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Could I lose my home? 6 pressing mortgage arrears questions answered

We spoke to an expert to separate the myths from the facts.

Image: Shutterstock/Andrey_Popov

A WAGE CUT, a rising tax bill, a job loss, ill health: There are plenty of reasons why a homeowner may find themselves falling behind on mortgage repayments.

According to the most recent Central Bank statistics, over 31,000 residential mortgage accounts in Ireland are in arrears of 720 days or more. If you’re in a similar situation, you’re not alone, but that doesn’t make the situation any easier.

“No matter what stage you’re at in terms of arrears, the worst thing you can do right now is to ignore the problem,” says mortgage arrears expert Brian Mac Gabhann.

As a Dedicated Mortgage Arrears Advisor with MABS and a Court Mentor with Abhaile, The Free Mortgage Arrears Support Service, Brian deals with homeowners in mortgage arrears every day, from those deep in the legal process to those in danger of missing a repayment for the first time. As he explains:

The aim of a service like Abhaile is to help people in arrears to find the best solutions and, as far as is possible, to keep them in their own homes.

We put six pressing mortgage arrears questions to Brian, to help you separate the good advice from the bad…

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1. I can’t afford to make my next mortgage repayment. What should I do?

It may be early days, but the sooner you can inform yourself about your options, the easier it will be to find a sustainable solution. Speaking with your lender first is advised, but if you can’t, speak with a service like MABS about the options open to you.

“Anyone struggling to balance loans should seek out trustworthy advice as soon as possible,” urges Brian. “You don’t need to wait until you’re deep in a legal process with your lender.”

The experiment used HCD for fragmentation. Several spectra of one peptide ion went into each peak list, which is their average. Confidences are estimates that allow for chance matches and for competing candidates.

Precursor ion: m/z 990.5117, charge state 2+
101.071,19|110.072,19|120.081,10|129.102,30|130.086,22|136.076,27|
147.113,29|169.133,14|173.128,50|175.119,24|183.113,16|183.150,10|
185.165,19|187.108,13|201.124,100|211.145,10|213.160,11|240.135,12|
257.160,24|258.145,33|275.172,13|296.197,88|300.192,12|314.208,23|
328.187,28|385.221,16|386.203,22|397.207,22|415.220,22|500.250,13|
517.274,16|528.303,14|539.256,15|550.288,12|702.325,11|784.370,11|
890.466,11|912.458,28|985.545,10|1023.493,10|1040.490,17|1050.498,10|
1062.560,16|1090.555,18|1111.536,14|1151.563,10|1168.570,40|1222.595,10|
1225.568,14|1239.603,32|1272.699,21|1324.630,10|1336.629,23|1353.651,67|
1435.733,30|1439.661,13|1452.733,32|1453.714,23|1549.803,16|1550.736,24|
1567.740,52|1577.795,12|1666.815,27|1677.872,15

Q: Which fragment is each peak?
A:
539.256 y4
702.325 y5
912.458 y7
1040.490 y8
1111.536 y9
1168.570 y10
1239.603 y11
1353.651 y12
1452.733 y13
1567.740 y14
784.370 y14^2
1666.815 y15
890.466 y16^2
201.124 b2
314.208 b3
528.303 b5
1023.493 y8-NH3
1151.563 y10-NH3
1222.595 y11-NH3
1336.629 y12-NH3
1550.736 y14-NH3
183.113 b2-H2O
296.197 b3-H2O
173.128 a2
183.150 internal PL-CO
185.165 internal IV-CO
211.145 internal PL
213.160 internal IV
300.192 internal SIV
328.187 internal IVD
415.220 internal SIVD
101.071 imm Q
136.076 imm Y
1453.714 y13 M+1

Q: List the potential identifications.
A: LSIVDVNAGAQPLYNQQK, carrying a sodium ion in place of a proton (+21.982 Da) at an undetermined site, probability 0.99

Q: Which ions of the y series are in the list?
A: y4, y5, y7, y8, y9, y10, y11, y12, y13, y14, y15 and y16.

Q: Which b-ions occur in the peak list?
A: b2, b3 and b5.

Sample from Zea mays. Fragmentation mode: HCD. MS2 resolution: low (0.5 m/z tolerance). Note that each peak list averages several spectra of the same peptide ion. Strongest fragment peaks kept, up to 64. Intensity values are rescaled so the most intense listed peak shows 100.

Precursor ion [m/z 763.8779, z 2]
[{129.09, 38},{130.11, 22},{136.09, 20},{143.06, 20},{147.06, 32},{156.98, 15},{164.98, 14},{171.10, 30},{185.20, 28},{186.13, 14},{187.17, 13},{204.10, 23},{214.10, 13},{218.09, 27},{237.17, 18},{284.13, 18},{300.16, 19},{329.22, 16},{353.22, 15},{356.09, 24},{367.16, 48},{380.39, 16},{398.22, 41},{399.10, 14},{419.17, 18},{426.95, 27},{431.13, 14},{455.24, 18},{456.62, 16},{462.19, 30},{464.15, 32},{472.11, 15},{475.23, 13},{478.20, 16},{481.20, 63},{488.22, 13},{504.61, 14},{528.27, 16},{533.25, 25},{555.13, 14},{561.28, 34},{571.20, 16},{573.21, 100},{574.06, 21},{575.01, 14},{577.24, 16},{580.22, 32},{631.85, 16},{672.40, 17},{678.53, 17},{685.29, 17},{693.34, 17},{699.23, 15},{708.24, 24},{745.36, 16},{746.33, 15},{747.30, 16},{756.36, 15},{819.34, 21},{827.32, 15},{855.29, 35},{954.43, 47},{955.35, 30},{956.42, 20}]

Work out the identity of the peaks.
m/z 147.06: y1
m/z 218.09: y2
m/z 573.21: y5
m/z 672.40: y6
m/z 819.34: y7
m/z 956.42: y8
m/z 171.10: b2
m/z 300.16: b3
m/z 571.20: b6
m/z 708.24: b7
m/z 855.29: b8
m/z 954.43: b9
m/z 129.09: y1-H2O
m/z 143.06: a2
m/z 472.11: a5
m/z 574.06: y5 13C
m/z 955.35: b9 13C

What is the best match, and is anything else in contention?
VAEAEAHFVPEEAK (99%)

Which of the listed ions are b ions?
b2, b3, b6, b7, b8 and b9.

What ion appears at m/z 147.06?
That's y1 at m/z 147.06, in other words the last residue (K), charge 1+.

While addressing difficulties sooner rather than later is always best, Brian emphasises that it’s never too late to engage. “A considerable portion of borrowers seeking assistance from MABS and Abhaile have already had a repossession order granted by the court,” he notes. “Even so it’s often possible to reach a successful outcome with the lender.”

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2. Will my lender even listen to me?

“Yes, absolutely,” emphasises Brian. Rather than viewing your mortgage arrears situation as a David-versus-Goliath battle against your lender, it’s important to consider it as a collaboration between both parties. “One thing I always make clear is that no lender out there wants to repossess your house,” he explains.

Repossession can be a long, slow and expensive process, and the lender is almost always going to take a loss on it. If a viable alternative can be identified, they will certainly consider it.

Of course, each lender has their own internal policies with regard to mortgage arrears, so that’s where services like MABS and Abhaile can be invaluable. “We have a good idea of the different kinds of options that a lender will offer a borrower in arrears, or on what grounds an arrangement can be appealed,” says Brian.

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3. I’ve received a court summons. Am I going to lose my home?